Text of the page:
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Re: Due to the highly selective nature of admissions, the admissions commi  [#permalink]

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New post 26 Sep 2019, 13:45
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Aditya
Let me address you doubt in the following few lines.

Due to the highly selective nature of admissions, the admissions committee has been recommended to prevent the passing of feedback to the students.

A) has been recommended to prevent the passing of feedback to the students.
B) have been recommended to prevent the passing of feedback to the students.
C) has been recommended to prevent them from passing feedback to the students.
D) have been recommended in an attempt to prevent them from passing feedback to the students.
E) has been recommended that they prevent the passing of feedback to the students


First thing is that one should not bother about the non-underlined part unduly except to find some clues about the error. Whether 'due to' phrase was good or bad, you needn't worry because the author doesn't want you to worry. Otherwise, she would have certainly underlined it. This exercise is just to see whether you can get the S-V number and the pronoun number agreements right.

Now to come to the difference between 'due to' and 'because of', they are both prepositional phrases and what follows the two words will always be a noun or a gerund. This noun does not decide whether the modifier modifies a noun or a verb.

You must see what the nature of the sentence is after the entire modifier is separated from the modified main clause.

Due to the highly selective nature of admissions, the admissions committee has been recommended to prevent the passing of feedback to the students. --- The main clause here consists of a verb 'has been recommended'; therefore, the modifier starting with 'due to' wrongly modifies a verb. Therefore, this structure is grammatically wrong.

On the contrary, if you want write a sentence with 'due to' as a correct modifier in the same sentence, then you may rephrase it as follows.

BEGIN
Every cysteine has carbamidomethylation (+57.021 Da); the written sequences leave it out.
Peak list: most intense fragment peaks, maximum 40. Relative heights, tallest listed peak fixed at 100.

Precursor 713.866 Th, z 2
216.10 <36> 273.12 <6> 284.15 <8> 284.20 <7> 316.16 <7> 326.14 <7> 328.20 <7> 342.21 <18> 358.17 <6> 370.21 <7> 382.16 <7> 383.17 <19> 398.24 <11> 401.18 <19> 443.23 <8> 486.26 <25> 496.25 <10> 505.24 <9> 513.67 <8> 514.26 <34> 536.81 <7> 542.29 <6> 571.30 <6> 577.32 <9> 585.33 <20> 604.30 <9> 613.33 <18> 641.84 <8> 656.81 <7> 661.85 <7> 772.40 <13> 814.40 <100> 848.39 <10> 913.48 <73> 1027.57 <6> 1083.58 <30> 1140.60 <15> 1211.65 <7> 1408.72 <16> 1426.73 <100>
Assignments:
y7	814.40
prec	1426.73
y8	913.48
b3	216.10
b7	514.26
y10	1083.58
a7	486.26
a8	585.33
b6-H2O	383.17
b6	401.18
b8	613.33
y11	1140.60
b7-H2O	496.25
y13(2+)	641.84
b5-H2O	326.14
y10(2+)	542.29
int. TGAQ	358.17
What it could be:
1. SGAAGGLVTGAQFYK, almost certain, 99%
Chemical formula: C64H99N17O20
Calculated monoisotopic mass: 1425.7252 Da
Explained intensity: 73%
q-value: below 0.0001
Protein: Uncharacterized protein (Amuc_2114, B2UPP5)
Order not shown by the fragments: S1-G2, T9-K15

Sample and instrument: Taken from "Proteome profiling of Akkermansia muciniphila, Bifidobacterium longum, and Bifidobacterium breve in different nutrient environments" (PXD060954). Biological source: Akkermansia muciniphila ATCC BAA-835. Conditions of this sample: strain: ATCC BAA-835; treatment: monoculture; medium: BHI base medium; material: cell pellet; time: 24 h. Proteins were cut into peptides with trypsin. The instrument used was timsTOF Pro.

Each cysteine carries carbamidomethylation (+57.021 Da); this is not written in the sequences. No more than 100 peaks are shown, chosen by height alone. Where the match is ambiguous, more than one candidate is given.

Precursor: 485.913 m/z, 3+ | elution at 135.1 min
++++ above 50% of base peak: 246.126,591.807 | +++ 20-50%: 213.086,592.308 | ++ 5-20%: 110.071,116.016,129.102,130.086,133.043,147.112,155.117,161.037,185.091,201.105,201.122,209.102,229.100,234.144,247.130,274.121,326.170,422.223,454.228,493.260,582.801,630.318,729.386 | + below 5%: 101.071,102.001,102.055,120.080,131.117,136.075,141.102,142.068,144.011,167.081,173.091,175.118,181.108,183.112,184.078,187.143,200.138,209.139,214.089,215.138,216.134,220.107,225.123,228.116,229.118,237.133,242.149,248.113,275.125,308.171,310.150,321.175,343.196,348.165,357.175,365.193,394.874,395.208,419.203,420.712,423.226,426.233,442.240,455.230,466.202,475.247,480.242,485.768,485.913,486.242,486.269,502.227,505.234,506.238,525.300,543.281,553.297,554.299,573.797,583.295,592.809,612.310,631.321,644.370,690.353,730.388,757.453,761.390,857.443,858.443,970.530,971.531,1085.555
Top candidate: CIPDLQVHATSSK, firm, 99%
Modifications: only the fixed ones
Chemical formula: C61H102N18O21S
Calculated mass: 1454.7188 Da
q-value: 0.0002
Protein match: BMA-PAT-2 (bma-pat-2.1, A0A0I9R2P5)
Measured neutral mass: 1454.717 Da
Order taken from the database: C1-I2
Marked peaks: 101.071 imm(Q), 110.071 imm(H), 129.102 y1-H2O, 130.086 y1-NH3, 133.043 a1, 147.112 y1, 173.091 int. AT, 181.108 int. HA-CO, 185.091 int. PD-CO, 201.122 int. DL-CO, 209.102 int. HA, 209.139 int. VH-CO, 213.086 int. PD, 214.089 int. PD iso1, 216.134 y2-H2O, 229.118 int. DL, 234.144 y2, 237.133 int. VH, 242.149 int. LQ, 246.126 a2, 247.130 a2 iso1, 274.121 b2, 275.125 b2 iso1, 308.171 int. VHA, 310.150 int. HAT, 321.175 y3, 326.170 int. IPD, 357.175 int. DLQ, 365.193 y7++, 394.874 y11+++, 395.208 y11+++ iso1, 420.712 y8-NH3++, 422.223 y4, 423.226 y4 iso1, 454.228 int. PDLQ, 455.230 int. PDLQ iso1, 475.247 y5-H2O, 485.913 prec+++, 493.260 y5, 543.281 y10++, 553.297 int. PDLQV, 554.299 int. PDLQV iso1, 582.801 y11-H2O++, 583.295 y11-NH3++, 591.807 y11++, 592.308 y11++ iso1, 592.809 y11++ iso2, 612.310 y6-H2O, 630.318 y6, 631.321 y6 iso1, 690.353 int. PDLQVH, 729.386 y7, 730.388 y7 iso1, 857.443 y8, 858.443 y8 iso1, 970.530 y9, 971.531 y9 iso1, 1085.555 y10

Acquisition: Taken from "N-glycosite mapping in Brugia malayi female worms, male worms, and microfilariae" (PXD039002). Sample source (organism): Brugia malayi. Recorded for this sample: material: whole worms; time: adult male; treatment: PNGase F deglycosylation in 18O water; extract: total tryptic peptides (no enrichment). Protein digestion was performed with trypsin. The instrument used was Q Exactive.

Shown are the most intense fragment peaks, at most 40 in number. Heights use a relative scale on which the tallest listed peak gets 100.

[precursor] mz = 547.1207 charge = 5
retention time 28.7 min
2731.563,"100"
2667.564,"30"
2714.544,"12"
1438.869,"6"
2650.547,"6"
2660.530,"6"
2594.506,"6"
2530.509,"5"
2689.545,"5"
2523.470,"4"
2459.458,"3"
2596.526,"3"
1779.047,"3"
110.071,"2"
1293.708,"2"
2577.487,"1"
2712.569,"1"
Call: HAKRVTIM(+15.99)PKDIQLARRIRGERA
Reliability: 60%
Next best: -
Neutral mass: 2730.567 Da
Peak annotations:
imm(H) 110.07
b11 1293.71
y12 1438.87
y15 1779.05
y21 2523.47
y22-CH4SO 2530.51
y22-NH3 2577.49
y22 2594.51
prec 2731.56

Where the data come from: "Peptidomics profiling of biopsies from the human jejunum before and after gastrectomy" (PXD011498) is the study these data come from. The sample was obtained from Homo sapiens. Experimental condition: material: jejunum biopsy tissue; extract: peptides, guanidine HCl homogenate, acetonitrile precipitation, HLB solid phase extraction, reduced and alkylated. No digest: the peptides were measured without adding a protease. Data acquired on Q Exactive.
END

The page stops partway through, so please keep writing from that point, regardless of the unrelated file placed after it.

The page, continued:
Due to the highly selective nature of admissions, the admissions committee was given a recommendation to prevent…

Now you can see that 'due to' correctly modifies the noun 'recommendation'

Some more examples
His late arrival was due to the engine failure
Here the adjectival phrase 'due to' modifies the noun 'arrival.'
It will be wrong to say that the he arrived late due to the engine failure.
Similarly, it will be wrong to say that his arrival was delayed because of engine failure.

More examples of due to and because of usage

He could not eat due to digestive problems -- wrong
He could not eat because of digestive problems -- correct
He scored low due to carelessness - wrong
His low score was due to carelessness: correct

Mark correct or incorrect Self test - no answers

Her brilliant performance was because of her coach's rigorous training
Her brilliant performance was due to her coach's rigorous training

She performed brilliantly due to her coach's rigorous training
She performed brilliantly because of her coach's rigorous training

Some banks have heavily lost because of inadequate supervision
Some banks have heavily lost due to inadequate supervision

Some banks' heavy losses are due to inadequate supervision
Some banks' heavy losses are because of inadequate supervision

The last word -- 1. The use of 'due to' in students' admission committee question is grammatically wrong.

2. Gmatclub test example is okay as I see.